I never realized how powerful words could be until that very moment. That kid backed away from me and never dared to slander Santa in my presence again.

As it turns out, that was my last year believing in Santa as an actual person. I came to understand that he’s not so much a real person as he is a feeling of excitement and a reminder that a little magic can ignite a whole lot of imagination.

Pop Rocks and Yoga

Yoga. It’s primal, earthy, and peaceful. Basically it’s everything I’m not. But there’s just something exciting about stepping out of your comfort zone and into a completely new world. Well that, and the fact that everyone I know does yoga and I was beginning to feel left out which led me to have flashbacks of when I was a kid and my friends were eating Pop Rocks but my mom wouldn’t let me eat them because she said I would die. Even now when I see those crystalized particles of death (as my mother called them) I long to try them but fear stops me every time.

But fear won’t get the best of me with yoga. I decide it can’t be any more dangerous than Pop Rocks so I sign up for a class and prepare to enter the esoteric and transcendental world of yoga.

I walk into the International House of Yoga (at least I think that’s what it was called) with all the enthusiasm of a woman with a brand new yoga mat and I try to blend in. A woman so small I could fold her up and put her in my pocket smiles and tells me to grab two blocks, a bolster, and a yoga strap.

A strap? This is getting a little too Fifty Shades of Grey for me. Great, I’m out of the loop again; I never did read that book because it was clearly written for women who don’t fear Pop Rocks. If it weren’t for the $40 I spent on this new yoga mat, I’d be out the door. But I really want to take the plastic wrap off of this thing, so I forge ahead.

I take a spot in the back of the room because I don’t want to block anyone’s mojo or unbalance someone’s chakras and hopefully no one will hear any foul language that might escape my lips during this adventure way back here. I tear the plastic off my new yoga mat and attempt to spread it out, but it just keeps rolling back up. I try to look yoga-cool as I roll the mat out then throw my body on top of it, flailing my arms and legs to each corner in a desperate attempt to flatten the mat out before the class starts. I lay there for a moment hoping everyone will just think I’m meditating when a woman stops and asks if I need help.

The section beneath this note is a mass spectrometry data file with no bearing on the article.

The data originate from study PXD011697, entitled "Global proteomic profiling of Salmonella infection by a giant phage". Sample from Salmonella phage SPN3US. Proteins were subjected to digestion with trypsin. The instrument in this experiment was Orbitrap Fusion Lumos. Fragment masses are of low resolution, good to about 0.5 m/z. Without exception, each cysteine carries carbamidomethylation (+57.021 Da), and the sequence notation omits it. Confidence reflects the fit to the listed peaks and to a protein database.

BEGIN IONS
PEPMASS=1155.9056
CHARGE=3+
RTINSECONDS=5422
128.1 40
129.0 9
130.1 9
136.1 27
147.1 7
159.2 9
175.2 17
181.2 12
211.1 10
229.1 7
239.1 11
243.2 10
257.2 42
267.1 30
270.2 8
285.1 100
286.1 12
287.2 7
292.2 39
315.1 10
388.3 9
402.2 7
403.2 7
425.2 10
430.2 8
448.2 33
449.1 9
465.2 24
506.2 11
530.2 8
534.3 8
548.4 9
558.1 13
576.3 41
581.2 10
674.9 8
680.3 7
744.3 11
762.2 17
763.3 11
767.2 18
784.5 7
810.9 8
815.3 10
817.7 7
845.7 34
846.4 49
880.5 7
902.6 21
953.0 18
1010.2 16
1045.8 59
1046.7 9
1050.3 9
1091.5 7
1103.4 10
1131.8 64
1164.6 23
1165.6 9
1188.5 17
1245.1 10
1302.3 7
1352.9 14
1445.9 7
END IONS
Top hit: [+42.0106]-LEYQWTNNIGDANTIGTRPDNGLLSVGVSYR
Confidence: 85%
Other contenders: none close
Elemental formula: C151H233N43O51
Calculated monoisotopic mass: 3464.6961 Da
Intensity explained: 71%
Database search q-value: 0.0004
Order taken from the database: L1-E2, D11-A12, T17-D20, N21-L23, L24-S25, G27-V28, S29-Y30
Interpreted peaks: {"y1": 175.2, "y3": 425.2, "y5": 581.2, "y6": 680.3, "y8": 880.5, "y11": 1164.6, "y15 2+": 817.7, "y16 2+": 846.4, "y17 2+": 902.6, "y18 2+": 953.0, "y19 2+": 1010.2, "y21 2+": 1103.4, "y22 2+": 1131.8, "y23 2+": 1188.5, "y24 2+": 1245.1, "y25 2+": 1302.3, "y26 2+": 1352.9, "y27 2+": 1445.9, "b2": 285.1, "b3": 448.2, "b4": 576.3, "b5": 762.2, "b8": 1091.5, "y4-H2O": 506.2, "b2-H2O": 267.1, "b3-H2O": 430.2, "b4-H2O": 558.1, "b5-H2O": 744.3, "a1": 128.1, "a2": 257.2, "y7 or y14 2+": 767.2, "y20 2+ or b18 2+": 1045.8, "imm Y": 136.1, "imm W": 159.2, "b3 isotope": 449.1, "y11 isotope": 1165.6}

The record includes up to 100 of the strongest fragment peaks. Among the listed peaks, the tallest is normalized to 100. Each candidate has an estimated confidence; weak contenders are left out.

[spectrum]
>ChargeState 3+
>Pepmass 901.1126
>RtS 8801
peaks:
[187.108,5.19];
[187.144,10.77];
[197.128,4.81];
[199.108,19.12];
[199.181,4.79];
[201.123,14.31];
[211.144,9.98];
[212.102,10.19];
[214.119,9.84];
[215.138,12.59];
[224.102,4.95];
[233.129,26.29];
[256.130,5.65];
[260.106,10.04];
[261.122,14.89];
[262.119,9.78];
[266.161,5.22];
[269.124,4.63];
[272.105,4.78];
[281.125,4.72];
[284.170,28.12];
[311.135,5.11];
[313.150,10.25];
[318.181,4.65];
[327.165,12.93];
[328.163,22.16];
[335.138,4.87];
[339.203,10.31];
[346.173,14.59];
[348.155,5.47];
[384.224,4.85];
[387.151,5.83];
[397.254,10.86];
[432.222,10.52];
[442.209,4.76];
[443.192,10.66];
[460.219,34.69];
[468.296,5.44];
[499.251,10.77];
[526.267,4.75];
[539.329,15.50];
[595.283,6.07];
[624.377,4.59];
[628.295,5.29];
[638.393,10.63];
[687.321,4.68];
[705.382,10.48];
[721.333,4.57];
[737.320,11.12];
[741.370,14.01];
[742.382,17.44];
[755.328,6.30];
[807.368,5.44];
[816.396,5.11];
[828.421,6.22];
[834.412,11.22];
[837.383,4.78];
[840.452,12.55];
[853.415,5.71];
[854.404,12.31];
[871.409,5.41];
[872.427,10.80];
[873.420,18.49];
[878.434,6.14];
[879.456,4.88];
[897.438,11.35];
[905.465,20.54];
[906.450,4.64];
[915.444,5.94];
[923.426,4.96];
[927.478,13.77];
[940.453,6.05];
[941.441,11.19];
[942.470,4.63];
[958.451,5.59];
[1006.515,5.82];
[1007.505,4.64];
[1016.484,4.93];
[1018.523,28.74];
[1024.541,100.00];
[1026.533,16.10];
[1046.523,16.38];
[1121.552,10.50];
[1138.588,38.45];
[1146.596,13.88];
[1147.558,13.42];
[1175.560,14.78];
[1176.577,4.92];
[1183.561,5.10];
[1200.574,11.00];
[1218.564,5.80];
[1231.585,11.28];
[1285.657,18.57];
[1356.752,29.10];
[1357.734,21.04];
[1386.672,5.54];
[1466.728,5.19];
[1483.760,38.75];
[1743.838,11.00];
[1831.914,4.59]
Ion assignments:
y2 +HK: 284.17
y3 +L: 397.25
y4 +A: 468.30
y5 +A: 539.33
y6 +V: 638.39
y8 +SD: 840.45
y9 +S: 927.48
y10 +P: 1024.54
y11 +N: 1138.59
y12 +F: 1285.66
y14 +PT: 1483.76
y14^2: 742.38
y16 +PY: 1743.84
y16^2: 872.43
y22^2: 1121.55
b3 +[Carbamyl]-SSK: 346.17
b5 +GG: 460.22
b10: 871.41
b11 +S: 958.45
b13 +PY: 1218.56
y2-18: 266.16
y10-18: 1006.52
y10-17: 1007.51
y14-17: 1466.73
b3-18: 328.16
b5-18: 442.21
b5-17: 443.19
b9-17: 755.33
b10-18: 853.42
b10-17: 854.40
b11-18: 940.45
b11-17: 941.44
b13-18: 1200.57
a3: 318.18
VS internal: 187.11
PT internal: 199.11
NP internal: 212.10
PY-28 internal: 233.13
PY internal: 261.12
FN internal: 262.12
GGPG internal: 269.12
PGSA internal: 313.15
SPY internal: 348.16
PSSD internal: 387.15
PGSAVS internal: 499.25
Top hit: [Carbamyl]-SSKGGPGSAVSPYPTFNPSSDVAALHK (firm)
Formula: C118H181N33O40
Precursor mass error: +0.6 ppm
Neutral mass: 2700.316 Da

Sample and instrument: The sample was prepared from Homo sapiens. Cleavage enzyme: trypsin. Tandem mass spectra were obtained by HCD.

“Oh no, I’m okay. I just like to stretch out a little before class. It’s a yoga position from the old country. My grandma taught me. It’s called ‘Awkward woman on new mat.’ It’s quite invigorating, but not for those who embarrass easily.”

“Just relax and have fun. You’re going to love yoga,” says the woman then adds, “My name is Cascade.”

“Oh, like the dishwasher detergent!” I blurt out like a mom with no life, which I am.

Cascade’s smile fades and her eyes narrow. “No, like a water fall in a pristine forest high in the mountains untouched by the ugly hands of the logging industry.”

“I don’t like logs either,” I stammer. “Cascade always leaves my glasses spot-free, just like an unlogged forest. I mean, it’s nice to meet you, Cascade.” It’s at moments like this that I wonder why I am allowed to leave my house and mingle with the public.

The instructor gets class started and I feel pretty confident until we get to downward dog. A couple bits of advice for any yoga newbies: 1) don’t lotion your hands right before yoga class. This will cause you to slip slowly, inch by inch, into a convoluted version of downward dog, resulting in an immediate loss of dignity; 2) always wear a tight shirt to do yoga as a loose-fitting shirt will end up covering your head and thereby exposing those problem areas you were trying to camouflage by wearing your husband’s old college tee shirt in the first place.

But I’m nothing if not resilient; I wiped off my hands then tucked my shirt into my yoga pants and gave it another try. Other than the four times I almost passed out trying to breath like the instructor said to breath, I felt pretty good. Yoga is actually quite relaxing and very empowering. When class is over, I feel like I could take on the world…or even a package of Pop Rocks.

Well, let’s not get crazy.